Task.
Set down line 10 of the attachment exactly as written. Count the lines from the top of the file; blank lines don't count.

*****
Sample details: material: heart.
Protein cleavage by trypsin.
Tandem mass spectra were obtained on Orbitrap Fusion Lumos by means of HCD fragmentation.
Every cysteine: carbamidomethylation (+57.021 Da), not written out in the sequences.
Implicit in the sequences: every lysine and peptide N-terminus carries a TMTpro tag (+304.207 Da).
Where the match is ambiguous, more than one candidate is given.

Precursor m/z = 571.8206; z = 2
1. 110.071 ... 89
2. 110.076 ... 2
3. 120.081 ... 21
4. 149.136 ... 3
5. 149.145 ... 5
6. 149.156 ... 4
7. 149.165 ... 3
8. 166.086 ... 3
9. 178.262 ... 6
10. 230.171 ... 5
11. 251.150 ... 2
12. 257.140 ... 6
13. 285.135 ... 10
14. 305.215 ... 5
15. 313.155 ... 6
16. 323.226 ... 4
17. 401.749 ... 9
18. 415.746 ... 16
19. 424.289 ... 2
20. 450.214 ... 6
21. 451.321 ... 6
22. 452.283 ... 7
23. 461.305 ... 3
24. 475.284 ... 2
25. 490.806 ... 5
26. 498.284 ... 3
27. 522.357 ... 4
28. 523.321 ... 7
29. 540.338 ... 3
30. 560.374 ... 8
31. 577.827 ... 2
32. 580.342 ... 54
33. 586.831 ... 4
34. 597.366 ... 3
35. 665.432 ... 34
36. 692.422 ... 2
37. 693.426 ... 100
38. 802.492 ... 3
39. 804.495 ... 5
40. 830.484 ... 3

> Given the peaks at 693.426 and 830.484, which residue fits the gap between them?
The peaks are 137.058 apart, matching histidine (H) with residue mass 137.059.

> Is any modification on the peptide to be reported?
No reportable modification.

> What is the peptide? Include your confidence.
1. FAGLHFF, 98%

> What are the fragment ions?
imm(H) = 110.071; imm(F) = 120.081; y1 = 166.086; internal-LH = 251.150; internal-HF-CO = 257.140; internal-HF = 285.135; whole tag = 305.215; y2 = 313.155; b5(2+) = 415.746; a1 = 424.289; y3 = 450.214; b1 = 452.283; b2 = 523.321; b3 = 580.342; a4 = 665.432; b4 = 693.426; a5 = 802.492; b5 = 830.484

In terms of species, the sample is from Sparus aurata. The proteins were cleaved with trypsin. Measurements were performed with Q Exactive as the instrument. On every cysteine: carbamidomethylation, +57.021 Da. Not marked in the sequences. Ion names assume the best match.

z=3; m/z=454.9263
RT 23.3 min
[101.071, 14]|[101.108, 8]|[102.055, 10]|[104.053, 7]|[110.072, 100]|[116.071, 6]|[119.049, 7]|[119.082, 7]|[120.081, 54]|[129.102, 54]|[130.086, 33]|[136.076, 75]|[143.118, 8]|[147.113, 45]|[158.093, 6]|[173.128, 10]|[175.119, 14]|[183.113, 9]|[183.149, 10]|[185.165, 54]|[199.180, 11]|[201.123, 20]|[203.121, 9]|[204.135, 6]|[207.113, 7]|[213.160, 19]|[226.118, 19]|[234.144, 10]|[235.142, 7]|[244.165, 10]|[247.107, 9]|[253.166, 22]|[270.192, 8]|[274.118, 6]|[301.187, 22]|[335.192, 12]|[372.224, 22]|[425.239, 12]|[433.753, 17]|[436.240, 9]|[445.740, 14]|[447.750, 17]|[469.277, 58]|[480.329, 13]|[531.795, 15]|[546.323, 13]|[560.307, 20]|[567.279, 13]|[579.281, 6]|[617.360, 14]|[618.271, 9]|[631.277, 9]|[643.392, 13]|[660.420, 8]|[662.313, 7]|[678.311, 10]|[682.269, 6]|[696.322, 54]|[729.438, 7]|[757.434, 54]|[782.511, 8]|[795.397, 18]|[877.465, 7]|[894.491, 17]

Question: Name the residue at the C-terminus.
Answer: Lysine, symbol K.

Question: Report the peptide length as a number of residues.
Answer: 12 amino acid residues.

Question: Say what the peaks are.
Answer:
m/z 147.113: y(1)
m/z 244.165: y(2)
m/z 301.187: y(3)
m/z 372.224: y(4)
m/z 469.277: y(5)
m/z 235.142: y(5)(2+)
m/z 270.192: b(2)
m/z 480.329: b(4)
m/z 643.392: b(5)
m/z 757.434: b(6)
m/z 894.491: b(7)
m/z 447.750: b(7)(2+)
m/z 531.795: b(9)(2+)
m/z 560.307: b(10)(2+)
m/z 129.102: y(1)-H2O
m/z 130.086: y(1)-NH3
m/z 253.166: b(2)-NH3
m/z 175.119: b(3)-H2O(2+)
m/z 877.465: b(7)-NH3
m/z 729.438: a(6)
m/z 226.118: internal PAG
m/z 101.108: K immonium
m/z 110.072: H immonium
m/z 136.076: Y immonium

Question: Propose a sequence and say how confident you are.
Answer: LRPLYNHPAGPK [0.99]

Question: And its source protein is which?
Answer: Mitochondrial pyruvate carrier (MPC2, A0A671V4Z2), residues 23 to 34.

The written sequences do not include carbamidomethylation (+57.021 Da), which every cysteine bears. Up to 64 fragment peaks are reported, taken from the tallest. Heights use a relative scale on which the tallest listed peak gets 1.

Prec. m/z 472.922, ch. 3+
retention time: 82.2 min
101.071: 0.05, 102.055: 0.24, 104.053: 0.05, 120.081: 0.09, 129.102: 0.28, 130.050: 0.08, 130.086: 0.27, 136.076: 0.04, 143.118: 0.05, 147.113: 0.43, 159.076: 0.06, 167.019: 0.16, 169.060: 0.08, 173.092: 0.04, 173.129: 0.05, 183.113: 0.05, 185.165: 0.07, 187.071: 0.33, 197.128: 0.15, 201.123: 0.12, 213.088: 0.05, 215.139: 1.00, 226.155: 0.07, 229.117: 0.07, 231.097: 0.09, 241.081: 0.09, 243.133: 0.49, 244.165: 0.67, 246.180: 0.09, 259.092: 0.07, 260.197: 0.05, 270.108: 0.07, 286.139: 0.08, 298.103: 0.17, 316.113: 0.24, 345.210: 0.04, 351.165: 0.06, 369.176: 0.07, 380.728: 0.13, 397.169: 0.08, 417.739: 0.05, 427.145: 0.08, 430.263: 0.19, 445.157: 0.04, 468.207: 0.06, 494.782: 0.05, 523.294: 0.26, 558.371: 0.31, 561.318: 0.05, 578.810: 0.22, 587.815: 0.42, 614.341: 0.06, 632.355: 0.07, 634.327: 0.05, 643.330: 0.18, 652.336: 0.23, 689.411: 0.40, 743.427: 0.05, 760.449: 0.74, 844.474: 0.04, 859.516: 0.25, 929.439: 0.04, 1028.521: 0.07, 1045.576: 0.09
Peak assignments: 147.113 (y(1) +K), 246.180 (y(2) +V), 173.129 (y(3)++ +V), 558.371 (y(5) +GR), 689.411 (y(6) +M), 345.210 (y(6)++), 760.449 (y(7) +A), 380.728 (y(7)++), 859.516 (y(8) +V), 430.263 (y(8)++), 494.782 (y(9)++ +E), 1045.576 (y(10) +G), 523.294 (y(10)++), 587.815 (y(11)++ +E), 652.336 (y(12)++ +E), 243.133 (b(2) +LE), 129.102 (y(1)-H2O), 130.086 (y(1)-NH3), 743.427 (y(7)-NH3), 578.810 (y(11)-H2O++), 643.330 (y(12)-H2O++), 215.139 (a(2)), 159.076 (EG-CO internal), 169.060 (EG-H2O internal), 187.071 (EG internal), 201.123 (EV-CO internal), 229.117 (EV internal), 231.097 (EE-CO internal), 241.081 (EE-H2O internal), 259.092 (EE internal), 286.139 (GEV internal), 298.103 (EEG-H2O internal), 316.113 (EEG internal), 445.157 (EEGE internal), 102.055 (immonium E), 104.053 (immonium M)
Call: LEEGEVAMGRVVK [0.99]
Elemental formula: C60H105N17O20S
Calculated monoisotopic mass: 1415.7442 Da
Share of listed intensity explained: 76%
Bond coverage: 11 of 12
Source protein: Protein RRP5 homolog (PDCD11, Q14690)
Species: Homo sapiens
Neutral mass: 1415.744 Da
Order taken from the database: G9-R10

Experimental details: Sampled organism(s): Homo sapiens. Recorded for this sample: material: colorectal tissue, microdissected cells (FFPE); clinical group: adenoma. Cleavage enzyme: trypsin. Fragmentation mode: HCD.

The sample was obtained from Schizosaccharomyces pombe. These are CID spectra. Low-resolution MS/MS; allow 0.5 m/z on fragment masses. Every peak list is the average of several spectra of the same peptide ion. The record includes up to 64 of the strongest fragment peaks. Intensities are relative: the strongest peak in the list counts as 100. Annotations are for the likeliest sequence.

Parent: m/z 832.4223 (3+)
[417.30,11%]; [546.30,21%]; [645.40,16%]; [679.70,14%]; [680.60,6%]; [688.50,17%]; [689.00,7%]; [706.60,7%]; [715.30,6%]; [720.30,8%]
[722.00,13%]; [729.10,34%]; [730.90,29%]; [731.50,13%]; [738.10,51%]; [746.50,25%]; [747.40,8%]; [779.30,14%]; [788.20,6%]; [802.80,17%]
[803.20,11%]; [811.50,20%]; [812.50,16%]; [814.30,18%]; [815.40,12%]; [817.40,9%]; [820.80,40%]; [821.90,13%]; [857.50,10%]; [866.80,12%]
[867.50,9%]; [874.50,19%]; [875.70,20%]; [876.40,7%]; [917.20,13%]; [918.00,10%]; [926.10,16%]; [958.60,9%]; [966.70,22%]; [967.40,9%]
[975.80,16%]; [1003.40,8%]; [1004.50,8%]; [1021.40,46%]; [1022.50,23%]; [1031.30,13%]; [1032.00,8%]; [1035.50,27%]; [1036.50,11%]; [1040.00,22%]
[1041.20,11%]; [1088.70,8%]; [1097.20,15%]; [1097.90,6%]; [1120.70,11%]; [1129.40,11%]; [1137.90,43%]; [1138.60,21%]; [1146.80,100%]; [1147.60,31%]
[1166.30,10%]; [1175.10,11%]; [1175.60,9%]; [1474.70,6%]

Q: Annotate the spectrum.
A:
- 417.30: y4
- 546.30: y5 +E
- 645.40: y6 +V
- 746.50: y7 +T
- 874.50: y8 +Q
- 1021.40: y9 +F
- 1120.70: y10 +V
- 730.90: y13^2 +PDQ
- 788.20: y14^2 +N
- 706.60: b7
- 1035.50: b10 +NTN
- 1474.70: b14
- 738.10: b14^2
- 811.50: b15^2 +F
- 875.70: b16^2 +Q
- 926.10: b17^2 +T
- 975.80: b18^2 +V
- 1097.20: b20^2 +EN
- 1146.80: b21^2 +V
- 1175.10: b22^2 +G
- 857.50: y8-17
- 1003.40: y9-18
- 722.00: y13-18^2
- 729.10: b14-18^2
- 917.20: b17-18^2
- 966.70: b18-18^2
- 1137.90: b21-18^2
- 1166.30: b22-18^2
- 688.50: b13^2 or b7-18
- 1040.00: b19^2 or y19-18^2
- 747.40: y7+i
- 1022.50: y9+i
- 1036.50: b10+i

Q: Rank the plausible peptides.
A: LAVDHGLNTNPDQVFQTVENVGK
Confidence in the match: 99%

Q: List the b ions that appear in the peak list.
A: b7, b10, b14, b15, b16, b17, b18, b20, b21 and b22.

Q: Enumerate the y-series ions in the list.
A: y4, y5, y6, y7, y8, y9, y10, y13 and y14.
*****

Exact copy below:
3. 120.081 ... 21